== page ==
San Diego Housing Market News and Analysis
Analysis of the (primarily) San Diego housing market.
Submitted by Rich Toscano on August 20, 2013 - 6:00pm
Prices increased last month, but at a slower pace than the springtime frenzy:
Submitted by Rich Toscano on July 14, 2013 - 4:56pm
This chart of the Case-Shiller index (with my estimate based on median price per square foot over the last two months) shows just how different the character of this year has been:
Submitted by Rich Toscano on May 24, 2013 - 9:48am
I recently updated the price-to-income and price-to rent-ratios for San Diego single family homes. I think these are the best metrics to determine whether homes are overpriced or underpriced based on their fundamental economic underpinnings.
It's also interesting to look at the ratio of monthly payments to incomes rents, but for a different reason. I'll get into this in a moment, but first let's check out the graphs:
Submitted by Rich Toscano on May 16, 2013 - 4:38pm
April saw a continuation of what we saw in March: fairly strong demand, ridiculously constrained supply, and rising prices.
Starting with the latter, the median price per square foot for single family homes rose 2.6% last month. That makes for a year-over-year increase of 19.5%! The condo price/sqft was actually down for the month, but that doesn't mean much considering last month's moonshot. I tend to ignore the condo series due to its volatility, but for what it's worth, the median condo price/sqft is up 26.9% since last year, and the detached/condo aggregate figure is up 21.3%.
Submitted by Rich Toscano on April 21, 2013 - 7:06pm
Sorry if the title sounds hyperbolic, but... wow, it's true. As of March, the market was blazing (to continue with the heat-related metaphors).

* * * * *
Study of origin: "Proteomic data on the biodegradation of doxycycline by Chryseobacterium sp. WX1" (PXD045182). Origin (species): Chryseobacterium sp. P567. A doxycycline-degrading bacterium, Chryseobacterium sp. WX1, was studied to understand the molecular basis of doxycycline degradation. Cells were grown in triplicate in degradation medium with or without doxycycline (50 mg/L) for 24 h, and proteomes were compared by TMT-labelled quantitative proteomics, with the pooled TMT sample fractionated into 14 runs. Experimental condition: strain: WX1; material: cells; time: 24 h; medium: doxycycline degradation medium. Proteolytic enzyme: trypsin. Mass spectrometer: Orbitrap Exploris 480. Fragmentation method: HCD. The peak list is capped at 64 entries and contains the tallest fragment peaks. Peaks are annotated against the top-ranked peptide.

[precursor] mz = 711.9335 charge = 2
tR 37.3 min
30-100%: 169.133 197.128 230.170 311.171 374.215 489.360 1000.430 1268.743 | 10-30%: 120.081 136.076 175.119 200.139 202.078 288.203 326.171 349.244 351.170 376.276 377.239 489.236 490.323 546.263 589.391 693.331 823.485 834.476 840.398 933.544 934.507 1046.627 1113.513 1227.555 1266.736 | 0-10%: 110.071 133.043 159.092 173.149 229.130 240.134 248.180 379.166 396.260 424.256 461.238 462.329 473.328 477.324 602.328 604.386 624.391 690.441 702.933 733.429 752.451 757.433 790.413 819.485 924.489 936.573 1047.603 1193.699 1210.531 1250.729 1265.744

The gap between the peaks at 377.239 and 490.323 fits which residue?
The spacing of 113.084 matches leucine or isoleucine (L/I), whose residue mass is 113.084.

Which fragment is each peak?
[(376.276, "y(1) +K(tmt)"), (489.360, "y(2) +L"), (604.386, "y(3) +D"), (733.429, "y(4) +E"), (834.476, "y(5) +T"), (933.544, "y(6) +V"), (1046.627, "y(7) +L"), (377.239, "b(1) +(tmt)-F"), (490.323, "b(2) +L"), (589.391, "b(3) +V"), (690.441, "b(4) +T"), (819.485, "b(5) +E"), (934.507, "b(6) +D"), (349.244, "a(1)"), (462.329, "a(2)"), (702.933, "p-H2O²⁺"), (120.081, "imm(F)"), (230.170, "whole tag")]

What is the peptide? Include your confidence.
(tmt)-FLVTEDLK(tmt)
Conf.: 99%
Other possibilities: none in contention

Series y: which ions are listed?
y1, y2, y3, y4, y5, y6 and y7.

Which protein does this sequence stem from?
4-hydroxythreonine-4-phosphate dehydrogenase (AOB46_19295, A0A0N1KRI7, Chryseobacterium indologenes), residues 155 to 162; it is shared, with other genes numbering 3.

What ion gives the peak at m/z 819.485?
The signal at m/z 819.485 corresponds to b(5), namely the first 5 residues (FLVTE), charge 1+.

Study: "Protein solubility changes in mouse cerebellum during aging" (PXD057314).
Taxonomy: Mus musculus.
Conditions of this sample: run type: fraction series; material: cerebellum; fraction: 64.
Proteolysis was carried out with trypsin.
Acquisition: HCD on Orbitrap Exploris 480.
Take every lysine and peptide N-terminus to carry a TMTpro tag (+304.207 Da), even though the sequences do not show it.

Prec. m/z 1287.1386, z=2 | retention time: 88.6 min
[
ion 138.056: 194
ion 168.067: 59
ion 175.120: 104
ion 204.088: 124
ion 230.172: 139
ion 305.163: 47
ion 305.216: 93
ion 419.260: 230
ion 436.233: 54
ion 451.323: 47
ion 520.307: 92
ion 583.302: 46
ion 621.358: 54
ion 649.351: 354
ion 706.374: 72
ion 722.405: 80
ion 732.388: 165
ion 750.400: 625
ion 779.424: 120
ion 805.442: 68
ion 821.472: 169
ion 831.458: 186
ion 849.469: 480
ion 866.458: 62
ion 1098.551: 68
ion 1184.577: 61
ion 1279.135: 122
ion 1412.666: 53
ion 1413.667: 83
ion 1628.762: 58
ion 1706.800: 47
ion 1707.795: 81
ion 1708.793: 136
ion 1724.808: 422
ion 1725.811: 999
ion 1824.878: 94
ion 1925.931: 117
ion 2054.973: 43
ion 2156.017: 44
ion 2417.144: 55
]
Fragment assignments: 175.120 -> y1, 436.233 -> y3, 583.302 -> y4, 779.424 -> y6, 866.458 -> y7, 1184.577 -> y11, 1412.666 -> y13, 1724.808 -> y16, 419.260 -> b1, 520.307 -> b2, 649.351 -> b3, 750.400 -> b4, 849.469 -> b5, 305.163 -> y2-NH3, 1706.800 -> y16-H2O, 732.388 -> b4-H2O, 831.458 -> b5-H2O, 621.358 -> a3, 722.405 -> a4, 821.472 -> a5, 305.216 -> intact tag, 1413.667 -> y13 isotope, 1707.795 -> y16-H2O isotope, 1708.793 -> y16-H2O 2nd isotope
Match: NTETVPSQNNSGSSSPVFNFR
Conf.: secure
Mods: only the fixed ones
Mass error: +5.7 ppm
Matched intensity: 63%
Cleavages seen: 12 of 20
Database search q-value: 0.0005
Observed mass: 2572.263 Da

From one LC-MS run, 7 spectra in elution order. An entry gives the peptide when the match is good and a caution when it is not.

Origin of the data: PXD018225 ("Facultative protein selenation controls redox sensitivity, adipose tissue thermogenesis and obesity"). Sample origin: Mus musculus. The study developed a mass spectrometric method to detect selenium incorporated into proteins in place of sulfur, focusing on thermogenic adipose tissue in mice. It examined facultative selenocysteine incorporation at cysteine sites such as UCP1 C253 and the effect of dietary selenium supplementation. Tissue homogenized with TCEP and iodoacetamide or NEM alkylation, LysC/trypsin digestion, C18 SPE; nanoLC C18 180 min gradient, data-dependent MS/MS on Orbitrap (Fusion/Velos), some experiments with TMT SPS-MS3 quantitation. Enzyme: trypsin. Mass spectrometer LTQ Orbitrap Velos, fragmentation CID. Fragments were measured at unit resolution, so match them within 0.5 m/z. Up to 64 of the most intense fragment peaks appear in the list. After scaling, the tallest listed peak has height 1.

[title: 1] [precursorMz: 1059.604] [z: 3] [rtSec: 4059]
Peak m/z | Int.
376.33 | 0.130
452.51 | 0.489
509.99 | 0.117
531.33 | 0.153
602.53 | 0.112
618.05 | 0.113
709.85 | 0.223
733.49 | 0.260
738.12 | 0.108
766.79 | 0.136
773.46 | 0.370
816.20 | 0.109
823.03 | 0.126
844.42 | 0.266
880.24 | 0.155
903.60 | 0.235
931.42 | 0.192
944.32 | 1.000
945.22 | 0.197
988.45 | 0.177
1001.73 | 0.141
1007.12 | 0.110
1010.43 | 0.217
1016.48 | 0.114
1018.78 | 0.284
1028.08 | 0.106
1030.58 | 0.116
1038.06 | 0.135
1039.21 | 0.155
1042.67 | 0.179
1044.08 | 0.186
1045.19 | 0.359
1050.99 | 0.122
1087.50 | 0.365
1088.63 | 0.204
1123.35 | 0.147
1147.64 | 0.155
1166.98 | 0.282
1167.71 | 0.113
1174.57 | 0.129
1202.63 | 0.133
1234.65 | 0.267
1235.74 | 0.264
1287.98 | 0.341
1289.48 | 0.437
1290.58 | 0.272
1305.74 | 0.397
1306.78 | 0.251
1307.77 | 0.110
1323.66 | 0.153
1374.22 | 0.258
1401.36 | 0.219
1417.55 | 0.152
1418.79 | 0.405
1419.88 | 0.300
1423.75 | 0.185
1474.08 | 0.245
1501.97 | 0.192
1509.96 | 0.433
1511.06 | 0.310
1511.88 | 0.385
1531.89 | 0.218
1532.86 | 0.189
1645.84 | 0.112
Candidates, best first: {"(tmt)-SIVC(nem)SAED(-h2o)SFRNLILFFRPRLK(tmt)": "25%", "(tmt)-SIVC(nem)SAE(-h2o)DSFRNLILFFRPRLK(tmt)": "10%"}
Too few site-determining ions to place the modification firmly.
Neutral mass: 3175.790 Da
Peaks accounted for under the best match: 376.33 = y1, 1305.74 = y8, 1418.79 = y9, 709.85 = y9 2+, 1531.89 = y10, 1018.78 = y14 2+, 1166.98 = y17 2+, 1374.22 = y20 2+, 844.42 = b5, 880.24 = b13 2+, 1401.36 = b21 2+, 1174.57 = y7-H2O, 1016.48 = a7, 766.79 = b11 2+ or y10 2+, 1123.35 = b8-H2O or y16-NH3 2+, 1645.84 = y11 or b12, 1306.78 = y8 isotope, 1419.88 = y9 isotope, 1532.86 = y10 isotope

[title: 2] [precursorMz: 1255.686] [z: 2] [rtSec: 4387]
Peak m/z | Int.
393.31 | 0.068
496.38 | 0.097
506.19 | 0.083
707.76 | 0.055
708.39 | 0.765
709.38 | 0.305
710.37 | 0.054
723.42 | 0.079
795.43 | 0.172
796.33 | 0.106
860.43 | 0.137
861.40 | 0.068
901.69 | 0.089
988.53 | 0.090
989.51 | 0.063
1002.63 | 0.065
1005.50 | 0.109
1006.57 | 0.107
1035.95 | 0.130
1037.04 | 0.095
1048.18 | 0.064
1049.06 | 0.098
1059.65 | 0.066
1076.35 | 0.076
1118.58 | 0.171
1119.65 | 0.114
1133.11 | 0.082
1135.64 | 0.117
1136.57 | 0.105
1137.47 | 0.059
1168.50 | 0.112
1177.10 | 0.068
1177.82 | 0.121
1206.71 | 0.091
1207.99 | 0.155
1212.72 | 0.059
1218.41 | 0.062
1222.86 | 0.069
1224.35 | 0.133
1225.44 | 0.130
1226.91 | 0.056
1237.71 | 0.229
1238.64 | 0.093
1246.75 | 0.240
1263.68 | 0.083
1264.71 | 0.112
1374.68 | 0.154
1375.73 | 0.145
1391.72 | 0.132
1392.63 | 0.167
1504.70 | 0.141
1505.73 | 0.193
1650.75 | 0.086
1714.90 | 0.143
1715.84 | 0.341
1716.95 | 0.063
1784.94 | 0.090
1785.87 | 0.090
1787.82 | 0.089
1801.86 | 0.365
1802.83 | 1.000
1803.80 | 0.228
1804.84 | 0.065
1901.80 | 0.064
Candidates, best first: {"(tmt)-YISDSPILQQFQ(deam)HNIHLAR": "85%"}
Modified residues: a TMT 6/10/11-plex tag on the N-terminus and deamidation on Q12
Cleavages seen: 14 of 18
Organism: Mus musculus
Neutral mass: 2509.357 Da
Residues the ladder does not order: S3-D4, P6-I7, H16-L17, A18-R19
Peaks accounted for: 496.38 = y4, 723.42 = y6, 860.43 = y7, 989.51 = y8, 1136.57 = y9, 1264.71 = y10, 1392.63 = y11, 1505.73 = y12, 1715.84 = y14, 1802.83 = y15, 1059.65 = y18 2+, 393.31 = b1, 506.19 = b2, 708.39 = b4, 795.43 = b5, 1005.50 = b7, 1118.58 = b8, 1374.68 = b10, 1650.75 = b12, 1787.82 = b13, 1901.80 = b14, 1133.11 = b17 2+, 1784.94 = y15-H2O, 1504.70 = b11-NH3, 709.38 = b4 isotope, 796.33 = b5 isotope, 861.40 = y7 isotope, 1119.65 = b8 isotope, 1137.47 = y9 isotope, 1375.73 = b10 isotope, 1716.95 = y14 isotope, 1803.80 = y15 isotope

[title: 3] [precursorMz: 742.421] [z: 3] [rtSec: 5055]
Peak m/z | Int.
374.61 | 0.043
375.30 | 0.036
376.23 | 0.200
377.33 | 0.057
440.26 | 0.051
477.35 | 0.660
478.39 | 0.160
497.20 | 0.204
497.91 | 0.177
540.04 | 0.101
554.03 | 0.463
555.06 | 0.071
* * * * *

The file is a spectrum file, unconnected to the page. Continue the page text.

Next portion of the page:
Let's start with this graph of the median price per square foot since the 2009 trough:
Submitted by Rich Toscano on March 23, 2013 - 5:19pm
Submitted by Rich Toscano on February 18, 2013 - 5:18pm
Home prices pulled back in January, despite increasingly tight inventory and robust sales. Supply and demand will be discussed later; first, some graphs on prices.
The median price per square foot fell on a month-to-month basis by .9% for detached homes, 6.4% for condos, and 2.3% in aggregate. The graph below shows that such huge moves occur somewhat routinely for condos, so as always, it makes more sense to pay attention to the detached home line in blue.
Submitted by Rich Toscano on January 21, 2013 - 7:06pm
The median price per square foot rose again last month. Here are the stats...
Month to month:
Submitted by Rich Toscano on December 16, 2012 - 6:03pm
Alright, let's take a look at the resale data for November...
Our old friend the median condo price per square foot continued its volatile ways, up 7.4% for the month! Though that's after getting spanked the prior month. That would be the volatility, which is why I prefer the much more reliable detached home median price per square foot, which was actually flat for the month.
Here's a look since the March 2009 trough. Note that both series are now very close to their prior post-crash highs during the 2010 stimulus-fest.
Submitted by Rich Toscano on November 19, 2012 - 7:29pm
Prices flattened out or maybe declined last month, depending on how you want to look at it... while the much less volatile detached home median price per square foot actually rose by .3%, the condo median ppsf declined by 3.3%, leading to an aggregate decline of .5%.
Submitted by Rich Toscano on September 9, 2012 - 4:09pm
After taking a breather in July, the median price per square foot rose again in August:
Submitted by Rich Toscano on August 21, 2012 - 11:03am
After a pretty steady rise for the year to this point, home prices (as measured by the median price per square foot) largely flattened out in July:
Submitted by Rich Toscano on July 15, 2012 - 6:40pm
It was more of the same last month, as months of inventory remained very low:
Submitted by Rich Toscano on June 23, 2012 - 2:41pm
Apologies for the tardiness of this month's rodeo.
I'll start with the chart I've been watching most closely -- months of inventory (inverted) in blue, and annualized monthly price change in red:
Months of inventory is now at the lowest level in many years, and as foreshadowed by the above graph, prices have been on the rise.
Submitted by Rich Toscano on May 14, 2012 - 6:18pm
Inventory has remained super tight, and as the historical relationship depicted in the following chart would have predicted, prices have been on the rise:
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